|"Sing, sing a song, sing out loud, sing out strong..."|
I don't read many memoirs. I think the last one may have been Joan Didion's National Book Award-winning The Year of Magical Thinking. Unfortunately, that book -- brilliant as it was -- quashed my desire to read more memoirs. After a year of almost daily miracles, which Didion moved past without seeming to notice, she concluded that there is no God, "no eye on the sparrow." It depressed me for weeks.
The movie trailers make it clear, though, that Eat, Pray, Love is a celebration, not a pity-wallow. So I'm reading it. And if ever there were an antidote for Didion's hopelessness, this is it.
Elizabeth Gilbert deals with weighty subjects, but the woman is hilarious. In real life we'd probably start shouting at each other within five minutes of meeting -- our politics are polar opposites -- but I love her on the page. Possibly because of the journey she chronicles in the book, she has a wonderful sense of the ridiculousness of her own existence, the insanity of taking herself and her life as seriously as we all tend to do most of the time. It's downright refreshing. But it's not just her outlook that entertains. It's the way she expresses it, the fresh similes and memorable images she uses to sear her truths onto the reader's brain. Her voice comes through, loud and clear, insecure yet brash, on each and every page.
As a novelist, I struggled long and hard to put my finger on that elusive must-have known as voice. Ask an editor to give you an example of voice, and it's likely she'll point you to a story full of dialect. But dialect is not voice; for someone grappling with what voice is, finding it in a book full of dialect is an exercise in futility. In memoir, though, nothing stands in the way. The writer doesn't have to be anyone other than who they are, so their personality is free to come out on the page, unfettered and true. I've never read a better, more in-your-face example of voice than Gilbert's. So if you're a writer who struggles to understand what voice is, read Eat, Pray, Love. I guarantee you'll finally hear it and know, on a gut level you'll never forget, what it is.
The challenge, once you instinctively know what voice is, comes in how to translate that understanding into fiction. Fiction is filled with many voices. Each character's must be unique. Yet, like a haunting melody that is almost -- but not quite -- beyond the reach of hearing, the author's voice must underpin each one. It's the musical staff on which the notes that form the characters' melodies hang. Take it away, and the whole symphony falls flat.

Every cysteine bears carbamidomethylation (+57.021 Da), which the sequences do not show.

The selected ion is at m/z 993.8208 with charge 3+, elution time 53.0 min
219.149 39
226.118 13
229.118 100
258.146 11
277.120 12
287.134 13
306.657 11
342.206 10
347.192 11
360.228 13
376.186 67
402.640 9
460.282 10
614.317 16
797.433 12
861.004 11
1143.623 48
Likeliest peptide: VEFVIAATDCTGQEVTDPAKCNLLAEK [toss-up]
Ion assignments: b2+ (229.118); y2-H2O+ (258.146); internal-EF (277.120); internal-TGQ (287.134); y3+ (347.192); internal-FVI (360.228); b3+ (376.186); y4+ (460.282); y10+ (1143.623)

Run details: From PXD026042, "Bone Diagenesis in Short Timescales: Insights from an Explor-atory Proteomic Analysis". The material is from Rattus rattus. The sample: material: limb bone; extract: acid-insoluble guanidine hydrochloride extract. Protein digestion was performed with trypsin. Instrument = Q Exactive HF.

Voice has many expressions. It comes out in word choice, sentence structure, in simile and metaphor, in the cadence of a paragraph, a chapter, a novel. I've discovered, however, that my voice is clearest, strongest, most alive and memorable when the theme of my story is firmly fixed in my mind as I write.
For a long time, I didn't think my stories had themes. But the more I concentrated on character over plot, the more my themes began to emerge. Theme is especially evident in Guns and Gardenias (recently renamed Traitor to Love). In fact, it reared up and slapped me in the face about halfway through the first draft.
At its most basic, the novel's theme revolves around the tension between duty and honor and the fact that, although we tend to think of them as one and the same, they are often in conflict. In Traitor to Love, the conflicts between duty and honor play out in the crucible of family loyalties. One lead character is blindly devoted to family; the other is on a vengeance quest sparked by a family member's betrayal. Each muddles duty with honor, and each must learn the difference to find their way and claim their happiness.
Looking back at my previous works, I now see that the tension between duty and honor surfaces again and again, but is never fully developed. Why this subject interests me above all others, I'm not quite sure. But now that I know it does, I'm actively working to explore what it means -- to me, to my characters, and to my stories.
I don't think it's coincidence that this novel, where the theme is so strong and clear, marks the first time my work has been recognized for voice. I still have the scoresheet from the contest where a judge singled out the novel's voice for praise for the very first time. When I read her comment, my immediate thought was: I have a voice? When did that happen? In mulling the question, the link between theme and voice at last became clear.
Voice is now a strength noted by virtually every judge in every contest I enter. Ironically, I still can't hear voice in my own work; I suspect I never will. Perhaps no fiction writer can. I've come to realize, though, that at its core, my voice is who I am, what I believe, the value map by which I find my way in this maze we call life. Most of us are too close to the trees of daily existence to see the forest, too close to ourselves to know who we really are (or too insecure to feel comfortable expressing it). But after years of searching, my personal belief is that to find your voice, you must first discover what you believe in deeply -- your personal theme -- and then sing that song without fear or apology.
What is the key to voice for you? Do you hear it in your own work, or only in the works of others? Please extend and deepen the discussion by sharing your thoughts, strategies and questions, along with your best examples of voices you love.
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